Corzine Running In N.J. On His Progressive Record — And Most Importantly, Against George W. Bush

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At last night’s general election kickoff rally for Gov. Jon Corzine (D-NJ), which I was able to attend due to the good fortune of it being in my hometown, Corzine laid out a clear message he’ll be taking into the general election: That he has a strong progressive record that he’s proud to run on, that you can count on him as an ally of the very popular President Obama — and perhaps as the most crucial element, that you simply can’t vote Republican, the party of George W. Bush.

Corzine was introduced by none other than Vice President Joe Biden, who praised Corzine as a man who understands the economy, and directly advised Obama and Biden during the transition period, on how to craft the stimulus bill. “And everyone knows,” Biden said at one point, “that your state, your state Senate, your state Assembly, your Governor, have inherited a mess left behind by the last administration in Washington, DC.”

Corzine’s Republican opponent — who had not yet been determined at that hour, as votes were being counted in the primary, but was widely expected to win — is former U.S. Attorney Chris Christie. The Democrats will therefore go after Christie using not just the unpopular Republican brand in general, but the Bush brand in particular, since Christie was an appointee of the Bush Administration. It’s a strategy that would be inviting for a Dem in any state, but especially in this deep-blue bastion.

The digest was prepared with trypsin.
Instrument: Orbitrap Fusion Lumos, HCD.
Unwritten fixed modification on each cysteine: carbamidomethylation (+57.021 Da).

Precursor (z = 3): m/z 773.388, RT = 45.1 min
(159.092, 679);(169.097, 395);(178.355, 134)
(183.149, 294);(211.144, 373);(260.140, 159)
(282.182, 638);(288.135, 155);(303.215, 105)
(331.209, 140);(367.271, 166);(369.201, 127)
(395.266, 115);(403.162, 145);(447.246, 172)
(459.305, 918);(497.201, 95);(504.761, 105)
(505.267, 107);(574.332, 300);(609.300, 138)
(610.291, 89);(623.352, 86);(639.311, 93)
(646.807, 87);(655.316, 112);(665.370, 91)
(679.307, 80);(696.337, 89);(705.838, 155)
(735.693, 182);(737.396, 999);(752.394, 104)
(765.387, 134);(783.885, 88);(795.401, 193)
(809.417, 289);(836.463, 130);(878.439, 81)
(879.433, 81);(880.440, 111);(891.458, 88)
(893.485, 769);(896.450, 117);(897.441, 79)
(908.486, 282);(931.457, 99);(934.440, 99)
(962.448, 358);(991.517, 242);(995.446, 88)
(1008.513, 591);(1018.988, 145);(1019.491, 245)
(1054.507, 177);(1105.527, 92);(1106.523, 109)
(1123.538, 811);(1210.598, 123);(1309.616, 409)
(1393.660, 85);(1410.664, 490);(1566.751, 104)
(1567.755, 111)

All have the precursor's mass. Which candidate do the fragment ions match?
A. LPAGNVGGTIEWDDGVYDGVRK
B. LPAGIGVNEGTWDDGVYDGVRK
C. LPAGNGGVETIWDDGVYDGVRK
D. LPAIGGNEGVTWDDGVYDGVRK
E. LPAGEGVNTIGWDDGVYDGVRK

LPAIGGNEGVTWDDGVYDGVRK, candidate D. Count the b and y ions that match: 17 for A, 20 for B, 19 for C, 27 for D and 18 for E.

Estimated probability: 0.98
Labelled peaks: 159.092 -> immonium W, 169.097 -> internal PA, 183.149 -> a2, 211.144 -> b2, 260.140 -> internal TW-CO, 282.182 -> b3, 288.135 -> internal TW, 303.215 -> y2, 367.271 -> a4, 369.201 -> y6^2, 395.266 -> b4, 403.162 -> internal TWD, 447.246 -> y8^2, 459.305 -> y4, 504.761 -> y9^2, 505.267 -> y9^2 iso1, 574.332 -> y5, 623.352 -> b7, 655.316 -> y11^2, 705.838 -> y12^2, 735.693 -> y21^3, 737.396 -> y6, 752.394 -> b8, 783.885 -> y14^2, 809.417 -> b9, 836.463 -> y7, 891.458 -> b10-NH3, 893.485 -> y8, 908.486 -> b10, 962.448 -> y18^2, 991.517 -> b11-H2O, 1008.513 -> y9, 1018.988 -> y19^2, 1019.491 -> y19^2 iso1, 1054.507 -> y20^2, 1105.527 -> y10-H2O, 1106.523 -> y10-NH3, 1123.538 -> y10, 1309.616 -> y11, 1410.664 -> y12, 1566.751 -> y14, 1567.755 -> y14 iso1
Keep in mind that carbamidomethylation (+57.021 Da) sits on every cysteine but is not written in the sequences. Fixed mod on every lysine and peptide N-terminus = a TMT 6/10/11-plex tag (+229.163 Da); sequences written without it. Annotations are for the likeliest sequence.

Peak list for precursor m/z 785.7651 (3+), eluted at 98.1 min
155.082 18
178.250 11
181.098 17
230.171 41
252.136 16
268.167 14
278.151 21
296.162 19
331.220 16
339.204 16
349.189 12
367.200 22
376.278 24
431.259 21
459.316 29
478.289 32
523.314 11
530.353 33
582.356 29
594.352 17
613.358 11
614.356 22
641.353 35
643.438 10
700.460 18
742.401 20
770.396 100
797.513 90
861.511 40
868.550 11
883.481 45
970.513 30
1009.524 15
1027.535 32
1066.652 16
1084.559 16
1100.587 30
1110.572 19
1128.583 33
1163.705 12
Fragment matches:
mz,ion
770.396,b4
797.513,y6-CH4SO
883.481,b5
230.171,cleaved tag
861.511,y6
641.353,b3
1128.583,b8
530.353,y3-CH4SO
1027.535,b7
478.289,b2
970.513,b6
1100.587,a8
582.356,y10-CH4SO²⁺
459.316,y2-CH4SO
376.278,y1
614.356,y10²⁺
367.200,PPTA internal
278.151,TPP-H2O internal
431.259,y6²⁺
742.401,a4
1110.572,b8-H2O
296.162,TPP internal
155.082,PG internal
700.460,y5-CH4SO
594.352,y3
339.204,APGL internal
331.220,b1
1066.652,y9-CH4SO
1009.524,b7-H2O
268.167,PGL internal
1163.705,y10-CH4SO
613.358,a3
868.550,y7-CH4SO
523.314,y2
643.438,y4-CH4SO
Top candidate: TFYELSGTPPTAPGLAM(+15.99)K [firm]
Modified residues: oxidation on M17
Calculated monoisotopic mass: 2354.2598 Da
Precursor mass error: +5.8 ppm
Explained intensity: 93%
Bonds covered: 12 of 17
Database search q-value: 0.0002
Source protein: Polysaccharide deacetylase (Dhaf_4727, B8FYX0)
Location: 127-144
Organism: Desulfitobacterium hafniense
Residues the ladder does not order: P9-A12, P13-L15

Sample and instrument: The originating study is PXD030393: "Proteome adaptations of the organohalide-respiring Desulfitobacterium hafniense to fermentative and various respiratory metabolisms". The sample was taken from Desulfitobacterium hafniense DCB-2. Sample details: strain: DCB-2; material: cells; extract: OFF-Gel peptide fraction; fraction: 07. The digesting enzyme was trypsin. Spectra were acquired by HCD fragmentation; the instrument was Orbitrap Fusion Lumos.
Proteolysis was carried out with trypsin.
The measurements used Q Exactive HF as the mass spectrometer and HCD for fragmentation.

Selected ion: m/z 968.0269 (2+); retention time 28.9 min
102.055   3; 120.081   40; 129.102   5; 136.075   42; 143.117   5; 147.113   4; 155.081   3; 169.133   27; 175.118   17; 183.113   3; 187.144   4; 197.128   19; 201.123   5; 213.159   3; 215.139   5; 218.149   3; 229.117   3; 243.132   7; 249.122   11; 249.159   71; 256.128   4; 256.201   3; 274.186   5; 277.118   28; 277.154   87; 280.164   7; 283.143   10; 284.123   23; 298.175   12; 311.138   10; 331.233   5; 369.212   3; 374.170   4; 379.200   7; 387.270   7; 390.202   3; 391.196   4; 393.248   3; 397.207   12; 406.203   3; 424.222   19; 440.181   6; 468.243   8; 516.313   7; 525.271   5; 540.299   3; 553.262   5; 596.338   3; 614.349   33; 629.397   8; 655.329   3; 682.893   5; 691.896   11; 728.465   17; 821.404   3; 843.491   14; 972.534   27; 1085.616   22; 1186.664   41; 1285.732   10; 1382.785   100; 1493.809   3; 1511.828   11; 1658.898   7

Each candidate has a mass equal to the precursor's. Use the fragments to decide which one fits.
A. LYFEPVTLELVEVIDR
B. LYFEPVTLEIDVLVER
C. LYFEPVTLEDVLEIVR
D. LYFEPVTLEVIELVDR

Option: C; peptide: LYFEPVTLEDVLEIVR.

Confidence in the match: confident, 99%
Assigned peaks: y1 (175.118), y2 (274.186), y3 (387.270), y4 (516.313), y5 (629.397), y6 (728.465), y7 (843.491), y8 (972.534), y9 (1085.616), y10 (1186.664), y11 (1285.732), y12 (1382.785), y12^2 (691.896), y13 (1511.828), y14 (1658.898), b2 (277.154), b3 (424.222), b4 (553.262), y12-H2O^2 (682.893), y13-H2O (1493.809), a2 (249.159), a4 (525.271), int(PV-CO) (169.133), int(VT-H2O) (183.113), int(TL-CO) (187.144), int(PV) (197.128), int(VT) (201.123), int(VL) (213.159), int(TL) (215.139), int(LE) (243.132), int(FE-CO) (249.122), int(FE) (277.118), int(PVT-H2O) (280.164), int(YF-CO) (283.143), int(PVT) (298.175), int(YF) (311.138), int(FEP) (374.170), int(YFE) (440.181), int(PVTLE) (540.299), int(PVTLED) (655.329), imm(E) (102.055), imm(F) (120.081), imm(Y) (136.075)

“They’ve got a secret plan. They won’t tell you whose taxes they plan to cut,” Corzine said during his own speech — then ad-libbed this line that deviated from the prepared remarks: “They’ll check with George Bush about that.” So while George W. Bush is out of office, Dems plan to still have him to kick around.“They just say we should trust them,” Corzine said of the Republicans. “Well, I don’t know about you, but I’m not about to put my trust in the same people who gave us George W. Bush, Dick Cheney, John Ashcroft, skyrocketing unemployment, a housing crisis, bank bailouts, and a war in Iraq.”

“America doesn’t need to be Bushwacked again!” Corzine said to applause. “New Jersey cannot afford to be Bushwacked again! Let the Republican party talk all it wants. When it comes to credibility, the voters will decide who really gets things done.”

Corzine also said that his administration, and the Democratic state legislature, have delivered for New Jersey on various issues. “Come to think of it, the only thing Republicans have delivered is the longest, deepest economic recession in 80 years,” he added. “I ask, and I know the answer to this, why would we want to go back to the same failed policies that created this problem in the first place?”

Corzine’s own approval ratings have been very much lackluster, and he’s trailed Christie in all the recent polls. But New Jersey also has a well known political tradition: That a sizable number of voters don’t genuinely like the Democratic candidate, and hold off by calling themselves undecided. But in the home stretch, they will fall in line for the Democrat — or to be more accurate, they vote against the Republicans. So expect the Democrats to continually use the Bush name, and the fact that his opponent was a U.S. Attorney in the Bush Administration itself, to keep that pattern going.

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